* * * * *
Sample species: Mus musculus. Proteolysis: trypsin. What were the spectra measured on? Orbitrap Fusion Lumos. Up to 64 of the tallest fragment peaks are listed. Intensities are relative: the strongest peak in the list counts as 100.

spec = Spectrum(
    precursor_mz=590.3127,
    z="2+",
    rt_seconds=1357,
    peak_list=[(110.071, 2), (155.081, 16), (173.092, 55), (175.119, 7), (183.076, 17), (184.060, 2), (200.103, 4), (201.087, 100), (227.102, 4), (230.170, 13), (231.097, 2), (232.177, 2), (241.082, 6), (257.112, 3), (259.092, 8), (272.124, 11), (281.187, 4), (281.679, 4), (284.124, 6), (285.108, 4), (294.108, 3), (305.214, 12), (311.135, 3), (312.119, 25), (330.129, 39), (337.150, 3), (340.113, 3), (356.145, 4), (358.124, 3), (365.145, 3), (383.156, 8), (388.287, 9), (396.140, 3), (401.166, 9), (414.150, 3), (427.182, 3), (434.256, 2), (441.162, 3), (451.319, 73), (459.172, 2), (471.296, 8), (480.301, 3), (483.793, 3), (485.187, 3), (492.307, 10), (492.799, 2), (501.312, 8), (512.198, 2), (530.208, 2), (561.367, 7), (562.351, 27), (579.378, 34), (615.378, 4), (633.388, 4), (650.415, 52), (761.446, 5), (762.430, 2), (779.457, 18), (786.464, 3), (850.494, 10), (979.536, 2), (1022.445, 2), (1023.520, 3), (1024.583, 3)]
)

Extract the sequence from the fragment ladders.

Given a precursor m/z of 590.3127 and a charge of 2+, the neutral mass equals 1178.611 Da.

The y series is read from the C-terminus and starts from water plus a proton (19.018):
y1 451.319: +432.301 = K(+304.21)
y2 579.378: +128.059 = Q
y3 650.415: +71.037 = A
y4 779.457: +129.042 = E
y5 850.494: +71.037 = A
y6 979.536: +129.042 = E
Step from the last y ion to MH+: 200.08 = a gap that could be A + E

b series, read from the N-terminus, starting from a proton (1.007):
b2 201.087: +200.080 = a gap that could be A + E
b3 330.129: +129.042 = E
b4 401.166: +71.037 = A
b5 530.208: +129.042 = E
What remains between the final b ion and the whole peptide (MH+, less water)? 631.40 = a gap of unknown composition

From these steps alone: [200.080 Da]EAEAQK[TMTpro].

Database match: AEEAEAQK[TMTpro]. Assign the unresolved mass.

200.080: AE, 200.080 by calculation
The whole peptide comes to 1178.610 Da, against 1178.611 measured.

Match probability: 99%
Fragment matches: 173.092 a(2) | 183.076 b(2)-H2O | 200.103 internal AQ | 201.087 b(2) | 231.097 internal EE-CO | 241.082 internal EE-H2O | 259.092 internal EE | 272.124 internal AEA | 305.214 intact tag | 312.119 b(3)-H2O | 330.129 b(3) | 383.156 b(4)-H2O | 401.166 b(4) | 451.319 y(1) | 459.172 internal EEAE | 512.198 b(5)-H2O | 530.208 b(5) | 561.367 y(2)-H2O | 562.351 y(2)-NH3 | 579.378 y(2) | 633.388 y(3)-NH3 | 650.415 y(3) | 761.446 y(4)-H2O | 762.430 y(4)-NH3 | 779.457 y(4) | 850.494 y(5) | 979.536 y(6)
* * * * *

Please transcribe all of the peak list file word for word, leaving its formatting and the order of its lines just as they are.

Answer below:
Sample species: Mus musculus. Proteolysis: trypsin. What were the spectra measured on? Orbitrap Fusion Lumos. Up to 64 of the tallest fragment peaks are listed. Intensities are relative: the strongest peak in the list counts as 100.

spec = Spectrum(
    precursor_mz=590.3127,
    z="2+",
    rt_seconds=1357,
    peak_list=[(110.071, 2), (155.081, 16), (173.092, 55), (175.119, 7), (183.076, 17), (184.060, 2), (200.103, 4), (201.087, 100), (227.102, 4), (230.170, 13), (231.097, 2), (232.177, 2), (241.082, 6), (257.112, 3), (259.092, 8), (272.124, 11), (281.187, 4), (281.679, 4), (284.124, 6), (285.108, 4), (294.108, 3), (305.214, 12), (311.135, 3), (312.119, 25), (330.129, 39), (337.150, 3), (340.113, 3), (356.145, 4), (358.124, 3), (365.145, 3), (383.156, 8), (388.287, 9), (396.140, 3), (401.166, 9), (414.150, 3), (427.182, 3), (434.256, 2), (441.162, 3), (451.319, 73), (459.172, 2), (471.296, 8), (480.301, 3), (483.793, 3), (485.187, 3), (492.307, 10), (492.799, 2), (501.312, 8), (512.198, 2), (530.208, 2), (561.367, 7), (562.351, 27), (579.378, 34), (615.378, 4), (633.388, 4), (650.415, 52), (761.446, 5), (762.430, 2), (779.457, 18), (786.464, 3), (850.494, 10), (979.536, 2), (1022.445, 2), (1023.520, 3), (1024.583, 3)]
)

Extract the sequence from the fragment ladders.

Given a precursor m/z of 590.3127 and a charge of 2+, the neutral mass equals 1178.611 Da.

The y series is read from the C-terminus and starts from water plus a proton (19.018):
y1 451.319: +432.301 = K(+304.21)
y2 579.378: +128.059 = Q
y3 650.415: +71.037 = A
y4 779.457: +129.042 = E
y5 850.494: +71.037 = A
y6 979.536: +129.042 = E
Step from the last y ion to MH+: 200.08 = a gap that could be A + E

b series, read from the N-terminus, starting from a proton (1.007):
b2 201.087: +200.080 = a gap that could be A + E
b3 330.129: +129.042 = E
b4 401.166: +71.037 = A
b5 530.208: +129.042 = E
What remains between the final b ion and the whole peptide (MH+, less water)? 631.40 = a gap of unknown composition

From these steps alone: [200.080 Da]EAEAQK[TMTpro].

Database match: AEEAEAQK[TMTpro]. Assign the unresolved mass.

200.080: AE, 200.080 by calculation
The whole peptide comes to 1178.610 Da, against 1178.611 measured.

Match probability: 99%
Fragment matches: 173.092 a(2) | 183.076 b(2)-H2O | 200.103 internal AQ | 201.087 b(2) | 231.097 internal EE-CO | 241.082 internal EE-H2O | 259.092 internal EE | 272.124 internal AEA | 305.214 intact tag | 312.119 b(3)-H2O | 330.129 b(3) | 383.156 b(4)-H2O | 401.166 b(4) | 451.319 y(1) | 459.172 internal EEAE | 512.198 b(5)-H2O | 530.208 b(5) | 561.367 y(2)-H2O | 562.351 y(2)-NH3 | 579.378 y(2) | 633.388 y(3)-NH3 | 650.415 y(3) | 761.446 y(4)-H2O | 762.430 y(4)-NH3 | 779.457 y(4) | 850.494 y(5) | 979.536 y(6)